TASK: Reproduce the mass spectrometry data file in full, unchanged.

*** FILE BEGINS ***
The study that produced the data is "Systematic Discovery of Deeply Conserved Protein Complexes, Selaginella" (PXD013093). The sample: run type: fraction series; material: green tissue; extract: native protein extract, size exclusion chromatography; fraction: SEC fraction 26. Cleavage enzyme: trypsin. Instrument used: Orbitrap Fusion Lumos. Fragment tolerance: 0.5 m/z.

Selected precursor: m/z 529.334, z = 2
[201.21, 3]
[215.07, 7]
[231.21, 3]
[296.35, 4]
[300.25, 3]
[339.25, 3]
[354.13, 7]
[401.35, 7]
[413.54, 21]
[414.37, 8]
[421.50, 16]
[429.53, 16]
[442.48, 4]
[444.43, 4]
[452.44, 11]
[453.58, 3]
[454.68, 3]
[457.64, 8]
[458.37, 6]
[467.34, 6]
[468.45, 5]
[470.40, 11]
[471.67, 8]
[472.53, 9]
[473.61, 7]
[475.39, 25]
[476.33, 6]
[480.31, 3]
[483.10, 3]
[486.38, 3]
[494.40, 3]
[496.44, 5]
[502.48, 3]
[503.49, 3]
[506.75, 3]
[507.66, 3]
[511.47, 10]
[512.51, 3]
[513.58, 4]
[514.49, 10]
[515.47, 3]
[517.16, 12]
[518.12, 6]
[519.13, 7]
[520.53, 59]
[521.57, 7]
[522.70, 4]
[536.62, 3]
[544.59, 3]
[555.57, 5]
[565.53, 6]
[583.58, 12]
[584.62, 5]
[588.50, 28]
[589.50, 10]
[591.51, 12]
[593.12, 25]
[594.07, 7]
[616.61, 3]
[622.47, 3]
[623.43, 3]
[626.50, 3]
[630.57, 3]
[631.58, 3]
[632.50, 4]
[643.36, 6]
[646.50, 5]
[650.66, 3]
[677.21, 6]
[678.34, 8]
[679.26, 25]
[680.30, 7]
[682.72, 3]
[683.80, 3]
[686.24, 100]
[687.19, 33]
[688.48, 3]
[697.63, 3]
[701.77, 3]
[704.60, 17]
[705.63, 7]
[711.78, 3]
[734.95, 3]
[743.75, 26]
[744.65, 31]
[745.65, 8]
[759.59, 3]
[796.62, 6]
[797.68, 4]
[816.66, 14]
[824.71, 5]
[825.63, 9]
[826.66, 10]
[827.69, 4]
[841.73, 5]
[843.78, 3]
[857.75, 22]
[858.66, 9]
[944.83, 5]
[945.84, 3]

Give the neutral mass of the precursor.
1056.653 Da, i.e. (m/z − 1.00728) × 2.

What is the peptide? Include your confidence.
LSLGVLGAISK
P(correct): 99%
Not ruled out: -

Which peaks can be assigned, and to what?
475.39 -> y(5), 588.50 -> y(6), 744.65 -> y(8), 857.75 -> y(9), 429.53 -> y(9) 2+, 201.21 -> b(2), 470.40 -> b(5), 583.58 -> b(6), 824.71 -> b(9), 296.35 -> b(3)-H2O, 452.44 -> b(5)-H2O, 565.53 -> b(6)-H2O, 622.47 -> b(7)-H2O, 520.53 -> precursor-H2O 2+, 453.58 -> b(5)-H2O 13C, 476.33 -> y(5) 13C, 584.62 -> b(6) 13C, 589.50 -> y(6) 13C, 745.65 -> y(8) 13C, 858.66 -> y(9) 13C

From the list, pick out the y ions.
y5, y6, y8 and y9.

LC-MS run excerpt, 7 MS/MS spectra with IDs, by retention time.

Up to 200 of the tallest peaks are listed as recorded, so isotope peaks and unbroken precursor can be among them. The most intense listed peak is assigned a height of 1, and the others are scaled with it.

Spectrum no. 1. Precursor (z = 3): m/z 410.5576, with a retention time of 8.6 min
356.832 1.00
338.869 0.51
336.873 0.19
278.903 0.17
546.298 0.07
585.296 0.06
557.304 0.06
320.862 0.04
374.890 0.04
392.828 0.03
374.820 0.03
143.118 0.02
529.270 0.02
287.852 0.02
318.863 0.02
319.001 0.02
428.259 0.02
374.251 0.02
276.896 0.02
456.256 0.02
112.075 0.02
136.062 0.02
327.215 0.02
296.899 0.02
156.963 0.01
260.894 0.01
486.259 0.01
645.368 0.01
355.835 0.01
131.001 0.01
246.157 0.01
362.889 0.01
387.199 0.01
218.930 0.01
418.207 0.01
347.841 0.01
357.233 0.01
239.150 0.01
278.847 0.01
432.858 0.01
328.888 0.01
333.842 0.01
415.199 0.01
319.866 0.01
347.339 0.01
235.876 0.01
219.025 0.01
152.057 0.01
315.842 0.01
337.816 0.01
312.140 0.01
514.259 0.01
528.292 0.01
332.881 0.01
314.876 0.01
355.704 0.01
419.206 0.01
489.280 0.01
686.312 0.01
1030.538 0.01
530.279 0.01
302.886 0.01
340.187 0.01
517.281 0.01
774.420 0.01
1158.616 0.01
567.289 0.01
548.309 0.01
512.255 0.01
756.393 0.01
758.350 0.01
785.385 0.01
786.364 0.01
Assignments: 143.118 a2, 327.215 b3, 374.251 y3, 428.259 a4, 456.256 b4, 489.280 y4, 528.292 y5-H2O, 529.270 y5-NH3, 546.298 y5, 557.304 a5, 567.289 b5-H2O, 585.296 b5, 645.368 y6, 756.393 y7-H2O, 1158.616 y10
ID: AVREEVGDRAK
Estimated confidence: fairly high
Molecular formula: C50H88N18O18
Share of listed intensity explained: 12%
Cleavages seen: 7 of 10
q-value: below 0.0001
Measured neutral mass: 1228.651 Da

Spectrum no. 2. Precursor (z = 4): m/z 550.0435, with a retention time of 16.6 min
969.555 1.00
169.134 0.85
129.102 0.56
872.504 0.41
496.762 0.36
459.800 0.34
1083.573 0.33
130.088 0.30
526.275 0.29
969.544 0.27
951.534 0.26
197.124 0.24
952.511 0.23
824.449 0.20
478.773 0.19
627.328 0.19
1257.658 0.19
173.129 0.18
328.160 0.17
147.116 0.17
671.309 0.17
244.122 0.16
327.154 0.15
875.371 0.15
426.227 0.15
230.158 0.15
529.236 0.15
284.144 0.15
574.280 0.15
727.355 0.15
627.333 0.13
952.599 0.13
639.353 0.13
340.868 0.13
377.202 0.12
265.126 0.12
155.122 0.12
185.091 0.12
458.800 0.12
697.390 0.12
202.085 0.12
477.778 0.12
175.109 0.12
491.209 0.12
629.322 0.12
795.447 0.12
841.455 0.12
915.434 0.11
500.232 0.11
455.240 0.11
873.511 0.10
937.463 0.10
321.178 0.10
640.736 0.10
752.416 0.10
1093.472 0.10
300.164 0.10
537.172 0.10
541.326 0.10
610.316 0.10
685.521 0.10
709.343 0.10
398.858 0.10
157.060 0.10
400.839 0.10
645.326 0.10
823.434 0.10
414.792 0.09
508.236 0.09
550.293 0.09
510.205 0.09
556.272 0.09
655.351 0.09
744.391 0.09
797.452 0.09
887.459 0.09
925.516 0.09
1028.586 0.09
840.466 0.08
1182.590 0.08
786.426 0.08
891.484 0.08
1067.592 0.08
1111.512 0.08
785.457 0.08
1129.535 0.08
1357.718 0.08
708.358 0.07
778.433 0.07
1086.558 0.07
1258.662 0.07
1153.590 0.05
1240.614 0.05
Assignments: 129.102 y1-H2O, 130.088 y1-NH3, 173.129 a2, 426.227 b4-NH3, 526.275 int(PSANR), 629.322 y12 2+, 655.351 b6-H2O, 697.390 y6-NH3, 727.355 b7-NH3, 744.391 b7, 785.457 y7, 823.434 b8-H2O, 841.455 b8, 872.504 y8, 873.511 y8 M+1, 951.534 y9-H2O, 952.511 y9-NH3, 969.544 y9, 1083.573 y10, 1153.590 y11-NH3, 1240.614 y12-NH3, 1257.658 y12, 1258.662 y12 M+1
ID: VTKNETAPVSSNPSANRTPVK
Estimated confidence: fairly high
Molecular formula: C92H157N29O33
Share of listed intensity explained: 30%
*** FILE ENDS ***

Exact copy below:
The study that produced the data is "Systematic Discovery of Deeply Conserved Protein Complexes, Selaginella" (PXD013093). The sample: run type: fraction series; material: green tissue; extract: native protein extract, size exclusion chromatography; fraction: SEC fraction 26. Cleavage enzyme: trypsin. Instrument used: Orbitrap Fusion Lumos. Fragment tolerance: 0.5 m/z.

Selected precursor: m/z 529.334, z = 2
[201.21, 3]
[215.07, 7]
[231.21, 3]
[296.35, 4]
[300.25, 3]
[339.25, 3]
[354.13, 7]
[401.35, 7]
[413.54, 21]
[414.37, 8]
[421.50, 16]
[429.53, 16]
[442.48, 4]
[444.43, 4]
[452.44, 11]
[453.58, 3]
[454.68, 3]
[457.64, 8]
[458.37, 6]
[467.34, 6]
[468.45, 5]
[470.40, 11]
[471.67, 8]
[472.53, 9]
[473.61, 7]
[475.39, 25]
[476.33, 6]
[480.31, 3]
[483.10, 3]
[486.38, 3]
[494.40, 3]
[496.44, 5]
[502.48, 3]
[503.49, 3]
[506.75, 3]
[507.66, 3]
[511.47, 10]
[512.51, 3]
[513.58, 4]
[514.49, 10]
[515.47, 3]
[517.16, 12]
[518.12, 6]
[519.13, 7]
[520.53, 59]
[521.57, 7]
[522.70, 4]
[536.62, 3]
[544.59, 3]
[555.57, 5]
[565.53, 6]
[583.58, 12]
[584.62, 5]
[588.50, 28]
[589.50, 10]
[591.51, 12]
[593.12, 25]
[594.07, 7]
[616.61, 3]
[622.47, 3]
[623.43, 3]
[626.50, 3]
[630.57, 3]
[631.58, 3]
[632.50, 4]
[643.36, 6]
[646.50, 5]
[650.66, 3]
[677.21, 6]
[678.34, 8]
[679.26, 25]
[680.30, 7]
[682.72, 3]
[683.80, 3]
[686.24, 100]
[687.19, 33]
[688.48, 3]
[697.63, 3]
[701.77, 3]
[704.60, 17]
[705.63, 7]
[711.78, 3]
[734.95, 3]
[743.75, 26]
[744.65, 31]
[745.65, 8]
[759.59, 3]
[796.62, 6]
[797.68, 4]
[816.66, 14]
[824.71, 5]
[825.63, 9]
[826.66, 10]
[827.69, 4]
[841.73, 5]
[843.78, 3]
[857.75, 22]
[858.66, 9]
[944.83, 5]
[945.84, 3]

Give the neutral mass of the precursor.
1056.653 Da, i.e. (m/z − 1.00728) × 2.

What is the peptide? Include your confidence.
LSLGVLGAISK
P(correct): 99%
Not ruled out: -

Which peaks can be assigned, and to what?
475.39 -> y(5), 588.50 -> y(6), 744.65 -> y(8), 857.75 -> y(9), 429.53 -> y(9) 2+, 201.21 -> b(2), 470.40 -> b(5), 583.58 -> b(6), 824.71 -> b(9), 296.35 -> b(3)-H2O, 452.44 -> b(5)-H2O, 565.53 -> b(6)-H2O, 622.47 -> b(7)-H2O, 520.53 -> precursor-H2O 2+, 453.58 -> b(5)-H2O 13C, 476.33 -> y(5) 13C, 584.62 -> b(6) 13C, 589.50 -> y(6) 13C, 745.65 -> y(8) 13C, 858.66 -> y(9) 13C

From the list, pick out the y ions.
y5, y6, y8 and y9.

LC-MS run excerpt, 7 MS/MS spectra with IDs, by retention time.

Up to 200 of the tallest peaks are listed as recorded, so isotope peaks and unbroken precursor can be among them. The most intense listed peak is assigned a height of 1, and the others are scaled with it.

Spectrum no. 1. Precursor (z = 3): m/z 410.5576, with a retention time of 8.6 min
356.832 1.00
338.869 0.51
336.873 0.19
278.903 0.17
546.298 0.07
585.296 0.06
557.304 0.06
320.862 0.04
374.890 0.04
392.828 0.03
374.820 0.03
143.118 0.02
529.270 0.02
287.852 0.02
318.863 0.02
319.001 0.02
428.259 0.02
374.251 0.02
276.896 0.02
456.256 0.02
112.075 0.02
136.062 0.02
327.215 0.02
296.899 0.02
156.963 0.01
260.894 0.01
486.259 0.01
645.368 0.01
355.835 0.01
131.001 0.01
246.157 0.01
362.889 0.01
387.199 0.01
218.930 0.01
418.207 0.01
347.841 0.01
357.233 0.01
239.150 0.01
278.847 0.01
432.858 0.01
328.888 0.01
333.842 0.01
415.199 0.01
319.866 0.01
347.339 0.01
235.876 0.01
219.025 0.01
152.057 0.01
315.842 0.01
337.816 0.01
312.140 0.01
514.259 0.01
528.292 0.01
332.881 0.01
314.876 0.01
355.704 0.01
419.206 0.01
489.280 0.01
686.312 0.01
1030.538 0.01
530.279 0.01
302.886 0.01
340.187 0.01
517.281 0.01
774.420 0.01
1158.616 0.01
567.289 0.01
548.309 0.01
512.255 0.01
756.393 0.01
758.350 0.01
785.385 0.01
786.364 0.01
Assignments: 143.118 a2, 327.215 b3, 374.251 y3, 428.259 a4, 456.256 b4, 489.280 y4, 528.292 y5-H2O, 529.270 y5-NH3, 546.298 y5, 557.304 a5, 567.289 b5-H2O, 585.296 b5, 645.368 y6, 756.393 y7-H2O, 1158.616 y10
ID: AVREEVGDRAK
Estimated confidence: fairly high
Molecular formula: C50H88N18O18
Share of listed intensity explained: 12%
Cleavages seen: 7 of 10
q-value: below 0.0001
Measured neutral mass: 1228.651 Da

Spectrum no. 2. Precursor (z = 4): m/z 550.0435, with a retention time of 16.6 min
969.555 1.00
169.134 0.85
129.102 0.56
872.504 0.41
496.762 0.36
459.800 0.34
1083.573 0.33
130.088 0.30
526.275 0.29
969.544 0.27
951.534 0.26
197.124 0.24
952.511 0.23
824.449 0.20
478.773 0.19
627.328 0.19
1257.658 0.19
173.129 0.18
328.160 0.17
147.116 0.17
671.309 0.17
244.122 0.16
327.154 0.15
875.371 0.15
426.227 0.15
230.158 0.15
529.236 0.15
284.144 0.15
574.280 0.15
727.355 0.15
627.333 0.13
952.599 0.13
639.353 0.13
340.868 0.13
377.202 0.12
265.126 0.12
155.122 0.12
185.091 0.12
458.800 0.12
697.390 0.12
202.085 0.12
477.778 0.12
175.109 0.12
491.209 0.12
629.322 0.12
795.447 0.12
841.455 0.12
915.434 0.11
500.232 0.11
455.240 0.11
873.511 0.10
937.463 0.10
321.178 0.10
640.736 0.10
752.416 0.10
1093.472 0.10
300.164 0.10
537.172 0.10
541.326 0.10
610.316 0.10
685.521 0.10
709.343 0.10
398.858 0.10
157.060 0.10
400.839 0.10
645.326 0.10
823.434 0.10
414.792 0.09
508.236 0.09
550.293 0.09
510.205 0.09
556.272 0.09
655.351 0.09
744.391 0.09
797.452 0.09
887.459 0.09
925.516 0.09
1028.586 0.09
840.466 0.08
1182.590 0.08
786.426 0.08
891.484 0.08
1067.592 0.08
1111.512 0.08
785.457 0.08
1129.535 0.08
1357.718 0.08
708.358 0.07
778.433 0.07
1086.558 0.07
1258.662 0.07
1153.590 0.05
1240.614 0.05
Assignments: 129.102 y1-H2O, 130.088 y1-NH3, 173.129 a2, 426.227 b4-NH3, 526.275 int(PSANR), 629.322 y12 2+, 655.351 b6-H2O, 697.390 y6-NH3, 727.355 b7-NH3, 744.391 b7, 785.457 y7, 823.434 b8-H2O, 841.455 b8, 872.504 y8, 873.511 y8 M+1, 951.534 y9-H2O, 952.511 y9-NH3, 969.544 y9, 1083.573 y10, 1153.590 y11-NH3, 1240.614 y12-NH3, 1257.658 y12, 1258.662 y12 M+1
ID: VTKNETAPVSSNPSANRTPVK
Estimated confidence: fairly high
Molecular formula: C92H157N29O33
Share of listed intensity explained: 30%